Career Positioning: When to ditch your old mind-set

Published: Monday, January 8, 2007 at 6:01 a.m.
Last Modified: Sunday, January 7, 2007 at 11:28 p.m.
Q: You, among others, have advised against taking jobs that detour from your overall career goals and also against staying less than two years in a job. I understand that strategy is intended to show that you are not a job hopper and have an unbroken upward track record. I'm wondering if this goal is still possible to achieve.
I was doing just great in my career until May, when my employer closed up. I could not find a job in my field (conference planning and special events promotion) in my city. As a single mom with multiple generational responsibilities, I am in no position to quickly relocate and so, needing to work, took a job in an unrelated career area. It was a mistake all around and won't lead anywhere I want to go. A new opportunity in my original field has opened, but the hiring manager is concerned that I left the industry, even for a short time. I feel like I've blown my career chances when it wasn't really my fault. Suggestions?
A: One clarification: I've always advised readers to quickly cut losses when they find themselves in Total Mistake Central.
Make an early course correction - weeks or months is OK - as soon as you realize you're jammed up in a job you detest.
Otherwise, your understanding of career positioning strategy used to be spot on in times when employers rewarded those who showed a pattern of consistent advancement by leaping from pad to pad in the same lily pond.
And indeed you were awarded extra points when you stayed about two to five years on each lily pad. That brand of career positioning infrastructure is still the gold standard, but times are changing as fewer job circumstances cooperate to allow an unbroken, straight-up career history for every person who wants one.
  • As your situation illustrates, big cracks in the ideal infrastructure are showing up in a drastically changed world where involuntary job change is commonplace. In a single example, some 38,000 Ford workers - about half of Ford's U.S. hourly work force - say they'll soon take a Ford buyout package. The career pinch doesn't end there. Tens of thousands of Michigan workers in other industries - from advertising agencies to consumer businesses - are being forced to look for new lily pads and new ponds.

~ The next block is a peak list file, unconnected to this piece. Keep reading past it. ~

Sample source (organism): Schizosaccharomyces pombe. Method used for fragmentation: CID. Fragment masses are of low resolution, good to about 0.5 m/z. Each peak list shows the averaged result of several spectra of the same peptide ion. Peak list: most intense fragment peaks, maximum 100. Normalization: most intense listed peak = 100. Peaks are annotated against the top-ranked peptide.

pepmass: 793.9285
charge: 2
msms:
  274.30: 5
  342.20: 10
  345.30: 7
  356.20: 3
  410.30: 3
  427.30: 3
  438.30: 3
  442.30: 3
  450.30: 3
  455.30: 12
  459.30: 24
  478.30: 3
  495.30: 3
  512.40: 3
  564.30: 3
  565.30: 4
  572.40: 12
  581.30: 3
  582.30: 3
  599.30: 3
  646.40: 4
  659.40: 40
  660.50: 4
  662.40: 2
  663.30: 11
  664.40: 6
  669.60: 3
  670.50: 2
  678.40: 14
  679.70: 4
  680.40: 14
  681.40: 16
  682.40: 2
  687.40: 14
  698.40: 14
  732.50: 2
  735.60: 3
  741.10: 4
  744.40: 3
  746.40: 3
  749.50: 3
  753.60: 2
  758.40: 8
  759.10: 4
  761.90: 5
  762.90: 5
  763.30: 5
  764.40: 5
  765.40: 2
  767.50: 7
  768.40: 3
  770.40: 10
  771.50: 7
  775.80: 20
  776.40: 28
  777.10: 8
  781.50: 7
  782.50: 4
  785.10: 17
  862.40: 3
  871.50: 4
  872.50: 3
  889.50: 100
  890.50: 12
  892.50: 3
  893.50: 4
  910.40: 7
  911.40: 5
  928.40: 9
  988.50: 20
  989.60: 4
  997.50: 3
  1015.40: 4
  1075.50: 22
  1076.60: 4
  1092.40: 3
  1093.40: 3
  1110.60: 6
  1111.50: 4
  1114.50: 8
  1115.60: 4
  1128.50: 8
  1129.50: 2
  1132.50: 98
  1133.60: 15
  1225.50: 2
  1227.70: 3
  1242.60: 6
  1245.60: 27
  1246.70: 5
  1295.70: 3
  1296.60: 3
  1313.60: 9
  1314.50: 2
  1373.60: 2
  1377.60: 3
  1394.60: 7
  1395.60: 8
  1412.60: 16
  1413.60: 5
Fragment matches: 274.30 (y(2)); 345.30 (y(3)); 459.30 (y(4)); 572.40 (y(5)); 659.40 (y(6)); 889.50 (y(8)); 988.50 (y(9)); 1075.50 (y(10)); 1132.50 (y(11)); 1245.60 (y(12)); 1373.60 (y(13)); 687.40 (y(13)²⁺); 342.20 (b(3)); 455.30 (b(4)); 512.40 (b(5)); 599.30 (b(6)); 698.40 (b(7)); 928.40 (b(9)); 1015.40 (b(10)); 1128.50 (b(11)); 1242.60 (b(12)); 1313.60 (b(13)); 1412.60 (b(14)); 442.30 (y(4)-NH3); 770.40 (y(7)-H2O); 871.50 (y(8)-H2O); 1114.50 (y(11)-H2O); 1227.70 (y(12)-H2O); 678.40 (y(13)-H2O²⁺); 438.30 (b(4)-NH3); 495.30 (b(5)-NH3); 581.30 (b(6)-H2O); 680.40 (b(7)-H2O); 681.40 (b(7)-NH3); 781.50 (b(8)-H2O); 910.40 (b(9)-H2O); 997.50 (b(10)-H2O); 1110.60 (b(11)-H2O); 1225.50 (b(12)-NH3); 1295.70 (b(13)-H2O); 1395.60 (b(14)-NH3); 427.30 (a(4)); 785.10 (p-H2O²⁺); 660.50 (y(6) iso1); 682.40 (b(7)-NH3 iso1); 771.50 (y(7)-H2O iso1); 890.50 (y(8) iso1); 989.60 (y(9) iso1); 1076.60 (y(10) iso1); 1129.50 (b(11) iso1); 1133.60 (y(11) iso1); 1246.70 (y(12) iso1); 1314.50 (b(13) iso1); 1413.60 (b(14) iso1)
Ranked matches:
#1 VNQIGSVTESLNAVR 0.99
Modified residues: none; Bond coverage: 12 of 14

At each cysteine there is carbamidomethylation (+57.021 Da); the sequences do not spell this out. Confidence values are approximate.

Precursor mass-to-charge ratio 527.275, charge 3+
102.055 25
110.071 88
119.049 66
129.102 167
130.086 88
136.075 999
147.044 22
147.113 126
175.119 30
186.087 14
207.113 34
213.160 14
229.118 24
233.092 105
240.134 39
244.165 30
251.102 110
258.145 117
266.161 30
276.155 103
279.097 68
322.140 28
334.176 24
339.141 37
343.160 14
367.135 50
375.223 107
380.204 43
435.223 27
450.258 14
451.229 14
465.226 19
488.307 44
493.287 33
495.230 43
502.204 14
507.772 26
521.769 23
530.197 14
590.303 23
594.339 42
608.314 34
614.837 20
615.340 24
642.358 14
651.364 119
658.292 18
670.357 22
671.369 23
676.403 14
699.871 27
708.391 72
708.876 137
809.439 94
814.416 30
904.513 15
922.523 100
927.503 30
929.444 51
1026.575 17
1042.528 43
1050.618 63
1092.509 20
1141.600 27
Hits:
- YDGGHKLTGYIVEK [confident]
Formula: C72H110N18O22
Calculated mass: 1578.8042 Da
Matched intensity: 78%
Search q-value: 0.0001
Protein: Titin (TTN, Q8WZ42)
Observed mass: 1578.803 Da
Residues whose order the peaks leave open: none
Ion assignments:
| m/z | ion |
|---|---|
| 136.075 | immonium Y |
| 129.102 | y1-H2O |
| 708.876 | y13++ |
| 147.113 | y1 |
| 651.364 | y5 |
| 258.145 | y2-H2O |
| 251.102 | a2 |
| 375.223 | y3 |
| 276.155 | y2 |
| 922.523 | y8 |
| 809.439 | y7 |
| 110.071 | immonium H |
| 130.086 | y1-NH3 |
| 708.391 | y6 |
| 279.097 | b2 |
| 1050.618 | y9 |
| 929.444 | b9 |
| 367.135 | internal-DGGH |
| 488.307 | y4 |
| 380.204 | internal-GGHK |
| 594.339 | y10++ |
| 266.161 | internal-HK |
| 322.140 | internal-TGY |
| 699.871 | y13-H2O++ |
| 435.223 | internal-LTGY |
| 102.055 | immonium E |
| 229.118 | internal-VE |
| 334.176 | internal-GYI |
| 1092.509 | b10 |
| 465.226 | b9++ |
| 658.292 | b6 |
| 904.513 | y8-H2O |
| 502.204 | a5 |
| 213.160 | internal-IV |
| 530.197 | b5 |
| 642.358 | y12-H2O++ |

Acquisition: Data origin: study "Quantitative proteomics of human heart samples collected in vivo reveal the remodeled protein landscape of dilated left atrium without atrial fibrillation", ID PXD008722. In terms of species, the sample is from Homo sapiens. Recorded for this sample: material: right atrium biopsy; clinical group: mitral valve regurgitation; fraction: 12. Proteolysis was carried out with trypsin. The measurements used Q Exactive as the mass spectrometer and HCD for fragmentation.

• Job loss (sometimes the result of cheaper competition from imported visa workers) isn't the only reason people stray from straightforward career progression. Sometimes what looked like a promising opportunity wasn't. Yesterday a reader e-mailed this: ''I was an information technology recruiter for 20 years before taking early retirement to launch a memorabilia business. I just turned 54 and have been giving consideration to resuming my career, as I'm bored with what I'm doing now. It's tough out there, Joyce. Everyone wants young and cheap.''
    When your career positioning plan turns out to have a trap door and you want to climb back onto your former lily pad or at least into your former pond, start by ditching your old mind-set. You have nothing to be defensive about. Instead, be positive and persuasive.
  • Most employers understand the need to meet family responsibilities when a candidate has leaped, although temporarily, into another pond. But because some won't be empathetic, make your explanation more enticing by offering the benefit of high performance through rediscovered enthusiasm.
    In a thin job market, you chose not to become indebted or ruin your credit rating, and to provide for your family by accepting an untried type of employment that didn't pan out. While you were in the detour job, you had the opportunity to compare the two career fields, and you are now more committed than ever to your original choice. You love the work! You're great at it. You can hardly wait to get back to your first-choice pond on a lily pad that needs your proven experience. Ask, ''How soon can I start?''
    And if you learned anything at all in your recent experience that can benefit your original career field, mention it as a benefit: ''While in my detour job, I mastered an advanced software program that could be very useful in this position.''
    Don't let a classic career positioning strategy sap your confidence when you need a time-out.
    E-mail career questions for possible use in this column to Joyce Lain Kennedy at; use ''Reader Question'' for subject line. Or mail her at Box 368, Cardiff, CA 92007.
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